Customize your JAMA Network experience by selecting one or more topics from the list below.
Identify all potential conflicts of interest that might be relevant to your comment.
Conflicts of interest comprise financial interests, activities, and relationships within the past 3 years including but not limited to employment, affiliation, grants or funding, consultancies, honoraria or payment, speaker's bureaus, stock ownership or options, expert testimony, royalties, donation of medical equipment, or patents planned, pending, or issued.
Err on the side of full disclosure.
If you have no conflicts of interest, check "No potential conflicts of interest" in the box below. The information will be posted with your response.
Not all submitted comments are published. Please see our commenting policy for details.
Magill SS, O’Leary E, Ray SM, et al. Assessment of the Appropriateness of Antimicrobial Use in US Hospitals. JAMA Netw Open. 2021;4(3):e212007. doi:10.1001/jamanetworkopen.2021.2007
What percentage of hospital antimicrobial use in the US deviates from recommended practices, such as treatment selection or duration, on the basis of medical record documentation?
In this cross-sectional study of 1566 patients at 192 hospitals, antimicrobial use deviated from recommended practices for 55.9% of patients who received antimicrobials for community-acquired pneumonia or urinary tract infection present at admission or who received fluoroquinolone or intravenous vancomycin treatment.
The findings suggest that standardized assessments of hospital antimicrobial prescribing quality can be used to estimate the appropriateness of antimicrobial use in large groups of hospitals.
Hospital antimicrobial consumption data are widely available; however, large-scale assessments of the quality of antimicrobial use in US hospitals are limited.
To evaluate the appropriateness of antimicrobial use for hospitalized patients treated for community-acquired pneumonia (CAP) or urinary tract infection (UTI) present at admission or for patients who had received fluoroquinolone or intravenous vancomycin treatment.
Design, Setting, and Participants
This cross-sectional study included data from a prevalence survey of hospitalized patients in 10 Emerging Infections Program sites. Random samples of inpatients on hospital survey dates from May 1 to September 30, 2015, were identified. Medical record data were collected for eligible patients with 1 or more of 4 treatment events (CAP, UTI, fluoroquinolone treatment, or vancomycin treatment), which were selected on the basis of common infection types reported and antimicrobials given to patients in the prevalence survey. Data were analyzed from August 1, 2017, to May 31, 2020.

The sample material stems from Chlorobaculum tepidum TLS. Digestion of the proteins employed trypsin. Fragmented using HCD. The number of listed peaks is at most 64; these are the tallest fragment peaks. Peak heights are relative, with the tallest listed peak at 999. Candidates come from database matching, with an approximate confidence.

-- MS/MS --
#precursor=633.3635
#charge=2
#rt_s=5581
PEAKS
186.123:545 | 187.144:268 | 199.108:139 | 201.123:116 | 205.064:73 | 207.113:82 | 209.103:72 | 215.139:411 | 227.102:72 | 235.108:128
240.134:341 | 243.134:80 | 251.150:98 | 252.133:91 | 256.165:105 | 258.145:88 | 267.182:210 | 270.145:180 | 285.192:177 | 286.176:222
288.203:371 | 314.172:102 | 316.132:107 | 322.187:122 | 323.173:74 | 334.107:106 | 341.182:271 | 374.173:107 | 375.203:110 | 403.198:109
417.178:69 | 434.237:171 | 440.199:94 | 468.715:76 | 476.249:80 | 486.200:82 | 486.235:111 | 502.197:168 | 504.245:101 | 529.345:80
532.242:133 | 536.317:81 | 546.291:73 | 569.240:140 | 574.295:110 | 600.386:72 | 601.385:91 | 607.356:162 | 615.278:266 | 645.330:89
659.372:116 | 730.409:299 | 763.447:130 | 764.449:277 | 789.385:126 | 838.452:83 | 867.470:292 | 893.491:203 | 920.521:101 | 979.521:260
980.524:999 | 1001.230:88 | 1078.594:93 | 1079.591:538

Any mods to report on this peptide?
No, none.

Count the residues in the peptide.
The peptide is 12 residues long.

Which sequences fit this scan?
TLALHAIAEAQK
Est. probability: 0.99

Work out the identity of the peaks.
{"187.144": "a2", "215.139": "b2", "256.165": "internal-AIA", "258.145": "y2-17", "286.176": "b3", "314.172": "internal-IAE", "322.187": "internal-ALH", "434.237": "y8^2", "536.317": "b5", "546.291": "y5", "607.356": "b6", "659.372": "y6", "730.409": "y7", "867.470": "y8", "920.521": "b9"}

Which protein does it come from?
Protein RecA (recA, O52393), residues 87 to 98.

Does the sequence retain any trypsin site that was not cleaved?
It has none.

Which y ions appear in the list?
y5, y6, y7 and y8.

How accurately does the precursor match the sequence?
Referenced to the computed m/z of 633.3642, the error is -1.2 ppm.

Antimicrobial treatment for CAP or UTI or with fluoroquinolones or vancomycin.
Main Outcomes and Measures
The percentage of antimicrobial use that was supported by medical record data (including infection signs and symptoms, microbiology test results, and antimicrobial treatment duration) or for which some aspect of use was unsupported. Unsupported antimicrobial use was defined as (1) use of antimicrobials to which the pathogen was not susceptible, use in the absence of documented infection signs or symptoms, or use without supporting microbiologic data; (2) use of antimicrobials that deviated from recommended guidelines; or (3) use that exceeded the recommended duration.
Of 12 299 patients, 1566 patients (12.7%) in 192 hospitals were included; the median age was 67 years (interquartile range, 53-79 years), and 864 (55.2%) were female. A total of 219 patients (14.0%) were included in the CAP analysis, 452 (28.9%) in the UTI analysis, 550 (35.1%) in the fluoroquinolone analysis, and 403 (25.7%) in the vancomycin analysis; 58 patients (3.7%) were included in both fluoroquinolone and vancomycin analyses. Overall, treatment was unsupported for 876 of 1566 patients (55.9%; 95% CI, 53.5%-58.4%): 110 of 403 (27.3%) who received vancomycin, 256 of 550 (46.5%) who received fluoroquinolones, 347 of 452 (76.8%) with a diagnosis of UTI, and 174 of 219 (79.5%) with a diagnosis of CAP. Among patients with unsupported treatment, common reasons included excessive duration (103 of 174 patients with CAP [59.2%]) and lack of documented infection signs or symptoms (174 of 347 patients with UTI [50.1%]).
Conclusions and Relevance
The findings suggest that standardized assessments of hospital antimicrobial prescribing quality can be used to estimate the appropriateness of antimicrobial use in large groups of hospitals. These assessments, performed over time, may inform evaluations of the effects of antimicrobial stewardship initiatives nationally.
Create a personal account or sign in to: